December 1977: Jackson Browne Releases RUNNING ON EMPTY
The year 1976 had been devastating for singer-songwriter Jackson Browne. His wife, model Phyllis Major, had committed suicide, leaving Browne to raise their toddler son alone. The grief of her death permeated his fourth album, The Pretender (1976), most notably on songs like hit single, "Here Come Those Tears Again," co-written by Major's mother, Nancy Farnsworth.
When it came time for Browne to record a follow-up, he landed on a brilliant concept: having immersed himself into life on the road, the singer decided on making an album all about just that: the days and nights of a traveling musician living on tour. Running on Empty arrived at the very tail end of 1977, going on to be one of rock's biggest stories (and records) of 1978.
The song's title track and opening cut blasted strong right out of the gate, landing on radio playlists across the country as the single soared up the charts. "Running on Empty" went on to peak at #11 on the Hot 100 for the week of April 29, 1978. The #1 song in America that week: the Bee Gees, "Night Fever."
Following the chart success of the opening track/title cut, Browne went to the LP's finale for the second single: his version of Maurice Williams' and the Zodiacs' classic "Stay," which was butted right up against his own tune, "The Load-Out," a tribute to the road crew which beautifully captures the end of a successful night onstage. Both were recorded live during a concert at the Merriweather Post Pavilion in Columbia, Maryland, on August 27, 1977.
"I've always been real close with my crew," Browne explained to Redbeard. "As a matter of fact, the guy who's my manager now. Lines like, "The first to come and the last to leave," come from him. His name's Buddha. He's a guy that you'd wind up spending an incredible amount of time with... people that you'd get to know because the closeness. These guys work really hard, and at least in those days they really did make practically the minimum wage."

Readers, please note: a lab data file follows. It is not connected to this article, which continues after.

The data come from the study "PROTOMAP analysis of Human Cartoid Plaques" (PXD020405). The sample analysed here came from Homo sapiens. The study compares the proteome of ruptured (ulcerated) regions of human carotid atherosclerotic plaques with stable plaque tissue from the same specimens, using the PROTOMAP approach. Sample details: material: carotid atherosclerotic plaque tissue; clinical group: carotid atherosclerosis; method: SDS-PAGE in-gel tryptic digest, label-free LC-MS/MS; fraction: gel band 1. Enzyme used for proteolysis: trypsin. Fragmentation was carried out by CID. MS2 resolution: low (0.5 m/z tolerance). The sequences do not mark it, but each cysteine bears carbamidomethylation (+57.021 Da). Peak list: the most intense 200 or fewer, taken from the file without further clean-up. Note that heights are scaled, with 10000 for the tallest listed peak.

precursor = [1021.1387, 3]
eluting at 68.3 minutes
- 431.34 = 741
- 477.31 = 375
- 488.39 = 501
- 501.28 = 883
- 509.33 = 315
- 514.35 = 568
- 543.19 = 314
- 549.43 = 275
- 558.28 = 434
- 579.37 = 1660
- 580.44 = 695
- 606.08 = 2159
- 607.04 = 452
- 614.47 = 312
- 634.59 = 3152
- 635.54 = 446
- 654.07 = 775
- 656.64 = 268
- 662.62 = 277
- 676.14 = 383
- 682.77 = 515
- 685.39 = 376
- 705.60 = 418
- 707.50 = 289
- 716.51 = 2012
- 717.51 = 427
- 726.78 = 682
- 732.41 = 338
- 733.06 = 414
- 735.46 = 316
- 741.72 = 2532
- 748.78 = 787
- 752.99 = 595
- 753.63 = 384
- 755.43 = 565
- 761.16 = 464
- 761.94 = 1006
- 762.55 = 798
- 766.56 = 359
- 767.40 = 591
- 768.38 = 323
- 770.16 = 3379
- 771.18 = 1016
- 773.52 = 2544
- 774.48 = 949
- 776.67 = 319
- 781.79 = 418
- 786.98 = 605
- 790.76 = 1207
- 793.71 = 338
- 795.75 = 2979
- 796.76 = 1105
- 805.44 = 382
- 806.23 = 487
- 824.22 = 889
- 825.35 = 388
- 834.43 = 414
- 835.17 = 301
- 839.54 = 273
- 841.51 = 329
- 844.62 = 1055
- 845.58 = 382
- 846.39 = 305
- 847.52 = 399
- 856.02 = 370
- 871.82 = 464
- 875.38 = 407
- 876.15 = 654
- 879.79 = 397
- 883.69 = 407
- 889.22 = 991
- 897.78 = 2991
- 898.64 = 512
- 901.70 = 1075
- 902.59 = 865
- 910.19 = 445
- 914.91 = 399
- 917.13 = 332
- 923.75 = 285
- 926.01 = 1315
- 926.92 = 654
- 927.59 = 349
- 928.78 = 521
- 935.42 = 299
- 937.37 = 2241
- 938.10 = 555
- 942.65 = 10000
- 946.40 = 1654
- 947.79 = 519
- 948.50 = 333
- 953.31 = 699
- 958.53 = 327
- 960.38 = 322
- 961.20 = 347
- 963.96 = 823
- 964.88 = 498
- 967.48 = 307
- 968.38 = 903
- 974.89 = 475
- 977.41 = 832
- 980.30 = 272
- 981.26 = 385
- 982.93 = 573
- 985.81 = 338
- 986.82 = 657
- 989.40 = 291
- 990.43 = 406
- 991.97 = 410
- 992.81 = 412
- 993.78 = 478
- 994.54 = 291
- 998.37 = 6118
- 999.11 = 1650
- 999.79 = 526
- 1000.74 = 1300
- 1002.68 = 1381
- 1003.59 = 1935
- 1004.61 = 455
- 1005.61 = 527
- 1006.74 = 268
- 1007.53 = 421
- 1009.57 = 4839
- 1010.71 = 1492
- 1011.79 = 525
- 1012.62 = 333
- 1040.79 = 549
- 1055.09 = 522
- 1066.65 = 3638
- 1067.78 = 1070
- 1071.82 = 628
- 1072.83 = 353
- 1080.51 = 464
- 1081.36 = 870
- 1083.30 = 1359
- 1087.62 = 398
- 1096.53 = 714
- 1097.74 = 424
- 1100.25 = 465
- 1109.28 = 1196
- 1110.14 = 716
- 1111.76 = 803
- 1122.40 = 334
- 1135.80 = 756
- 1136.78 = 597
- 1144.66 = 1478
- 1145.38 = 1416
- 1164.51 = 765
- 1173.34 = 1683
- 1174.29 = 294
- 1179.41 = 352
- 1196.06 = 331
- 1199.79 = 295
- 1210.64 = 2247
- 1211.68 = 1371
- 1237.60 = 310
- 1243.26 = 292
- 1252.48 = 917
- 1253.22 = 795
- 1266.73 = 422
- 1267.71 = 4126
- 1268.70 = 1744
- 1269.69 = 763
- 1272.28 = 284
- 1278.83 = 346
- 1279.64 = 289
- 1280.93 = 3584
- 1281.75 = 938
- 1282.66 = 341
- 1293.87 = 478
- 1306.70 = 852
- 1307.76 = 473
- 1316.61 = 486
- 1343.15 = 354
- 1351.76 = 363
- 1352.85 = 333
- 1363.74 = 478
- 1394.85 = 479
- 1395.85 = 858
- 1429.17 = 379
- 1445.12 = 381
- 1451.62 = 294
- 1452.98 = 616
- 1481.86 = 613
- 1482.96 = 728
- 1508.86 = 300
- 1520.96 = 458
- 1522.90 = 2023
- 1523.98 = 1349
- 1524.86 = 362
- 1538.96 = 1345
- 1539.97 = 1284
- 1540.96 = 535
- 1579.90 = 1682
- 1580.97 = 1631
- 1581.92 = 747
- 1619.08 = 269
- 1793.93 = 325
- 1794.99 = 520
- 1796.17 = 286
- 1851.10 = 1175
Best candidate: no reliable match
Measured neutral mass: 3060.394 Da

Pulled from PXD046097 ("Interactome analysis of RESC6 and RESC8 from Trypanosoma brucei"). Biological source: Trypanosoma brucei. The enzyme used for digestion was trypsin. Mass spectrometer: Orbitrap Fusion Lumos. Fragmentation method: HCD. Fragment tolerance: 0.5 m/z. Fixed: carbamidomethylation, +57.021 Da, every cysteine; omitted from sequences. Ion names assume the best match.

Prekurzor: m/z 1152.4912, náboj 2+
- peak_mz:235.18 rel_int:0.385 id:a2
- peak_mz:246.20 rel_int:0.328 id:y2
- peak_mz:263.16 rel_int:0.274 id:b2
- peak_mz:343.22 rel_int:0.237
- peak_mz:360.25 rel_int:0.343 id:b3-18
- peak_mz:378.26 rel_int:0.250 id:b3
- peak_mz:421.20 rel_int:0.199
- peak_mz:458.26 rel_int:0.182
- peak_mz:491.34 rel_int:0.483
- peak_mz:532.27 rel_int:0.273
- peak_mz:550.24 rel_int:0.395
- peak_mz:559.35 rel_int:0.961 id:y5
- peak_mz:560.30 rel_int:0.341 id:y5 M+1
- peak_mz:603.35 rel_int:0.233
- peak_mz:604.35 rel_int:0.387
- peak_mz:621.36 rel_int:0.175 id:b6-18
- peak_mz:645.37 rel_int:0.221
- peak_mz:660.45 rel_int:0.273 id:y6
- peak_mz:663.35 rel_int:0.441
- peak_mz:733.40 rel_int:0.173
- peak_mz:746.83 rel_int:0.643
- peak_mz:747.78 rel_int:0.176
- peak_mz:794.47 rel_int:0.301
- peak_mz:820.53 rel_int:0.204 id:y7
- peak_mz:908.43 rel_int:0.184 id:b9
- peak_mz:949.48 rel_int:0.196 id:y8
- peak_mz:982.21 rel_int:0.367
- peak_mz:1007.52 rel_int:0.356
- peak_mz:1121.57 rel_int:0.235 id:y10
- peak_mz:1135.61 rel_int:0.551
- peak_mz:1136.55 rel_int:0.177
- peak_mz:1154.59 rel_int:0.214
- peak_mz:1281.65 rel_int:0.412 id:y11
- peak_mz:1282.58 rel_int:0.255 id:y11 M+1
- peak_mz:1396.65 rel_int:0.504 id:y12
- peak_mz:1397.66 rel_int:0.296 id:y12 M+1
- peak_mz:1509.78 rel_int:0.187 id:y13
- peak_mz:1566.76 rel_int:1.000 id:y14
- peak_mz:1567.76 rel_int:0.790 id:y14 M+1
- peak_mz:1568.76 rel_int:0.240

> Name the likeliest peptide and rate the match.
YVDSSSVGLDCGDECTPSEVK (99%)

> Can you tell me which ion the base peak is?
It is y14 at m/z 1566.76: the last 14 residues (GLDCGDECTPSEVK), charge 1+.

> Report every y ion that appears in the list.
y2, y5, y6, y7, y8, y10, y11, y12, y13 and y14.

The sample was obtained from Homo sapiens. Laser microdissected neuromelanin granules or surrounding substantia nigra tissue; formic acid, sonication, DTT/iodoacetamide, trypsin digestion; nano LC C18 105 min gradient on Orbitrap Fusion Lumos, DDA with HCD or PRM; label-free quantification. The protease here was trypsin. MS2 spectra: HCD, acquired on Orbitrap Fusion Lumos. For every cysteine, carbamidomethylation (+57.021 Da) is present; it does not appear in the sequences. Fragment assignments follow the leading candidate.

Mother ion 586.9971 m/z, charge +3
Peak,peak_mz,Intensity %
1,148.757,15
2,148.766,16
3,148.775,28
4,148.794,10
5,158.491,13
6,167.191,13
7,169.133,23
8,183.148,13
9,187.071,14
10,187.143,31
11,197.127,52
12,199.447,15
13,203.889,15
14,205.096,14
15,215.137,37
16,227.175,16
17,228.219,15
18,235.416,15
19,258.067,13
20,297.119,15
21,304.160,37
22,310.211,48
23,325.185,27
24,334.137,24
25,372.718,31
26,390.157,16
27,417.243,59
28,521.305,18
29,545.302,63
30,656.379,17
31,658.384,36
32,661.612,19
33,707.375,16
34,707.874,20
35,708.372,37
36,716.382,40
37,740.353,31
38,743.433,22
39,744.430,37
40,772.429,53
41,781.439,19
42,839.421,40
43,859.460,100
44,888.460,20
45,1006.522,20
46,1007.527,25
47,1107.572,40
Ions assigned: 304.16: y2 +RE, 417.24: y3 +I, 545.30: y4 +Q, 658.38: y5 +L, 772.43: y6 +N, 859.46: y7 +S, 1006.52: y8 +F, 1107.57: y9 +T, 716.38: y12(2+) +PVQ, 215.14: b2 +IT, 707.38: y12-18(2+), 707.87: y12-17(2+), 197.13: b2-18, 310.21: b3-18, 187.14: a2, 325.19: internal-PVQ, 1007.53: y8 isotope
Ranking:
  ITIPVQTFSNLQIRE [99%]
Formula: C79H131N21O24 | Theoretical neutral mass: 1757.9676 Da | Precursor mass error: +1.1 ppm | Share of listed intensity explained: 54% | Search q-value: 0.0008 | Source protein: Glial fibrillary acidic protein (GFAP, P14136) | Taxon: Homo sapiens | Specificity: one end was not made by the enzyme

As for the inspiration to add the cover of "Stay" directly after "The Load-Out," Browne was effusive: "It was just to say we're here for you. We're here because you guys came. The whole institution of the encore is a little bit false anyway. You leave the stage, and people clap to get you back. They basically have to not clap at all for you not to come back," Browne added.
"Even if they barely clap, you rush back. And if they clap really strong, you sit and bask in it a little bit, and then you go back. It's a sort of way of gauging how you're doing. We did this song, it was always after the second or third encore," the singer said. "We did it in sort of a dramatic way, as if everybody was gone. It was a way of bringing everybody back, and it was also a way of saying, 'We want to keep playing.' Because after it's over, it's over (laughs). It's like a love song to the crowd."
Jackson Browne's fans returned that love, snapping up enough copies of the Running on Empty album for it to run right up the charts. Recorded live at concert venues, hotel rooms and even on Browne's tour bus, Running on Empty the full-length was a resounding success, cruising up the Billboard 200 to park in the #3 spot for the week of March 4, 1978. The best-selling LP in America that week: the soundtrack for Saturday Night Fever.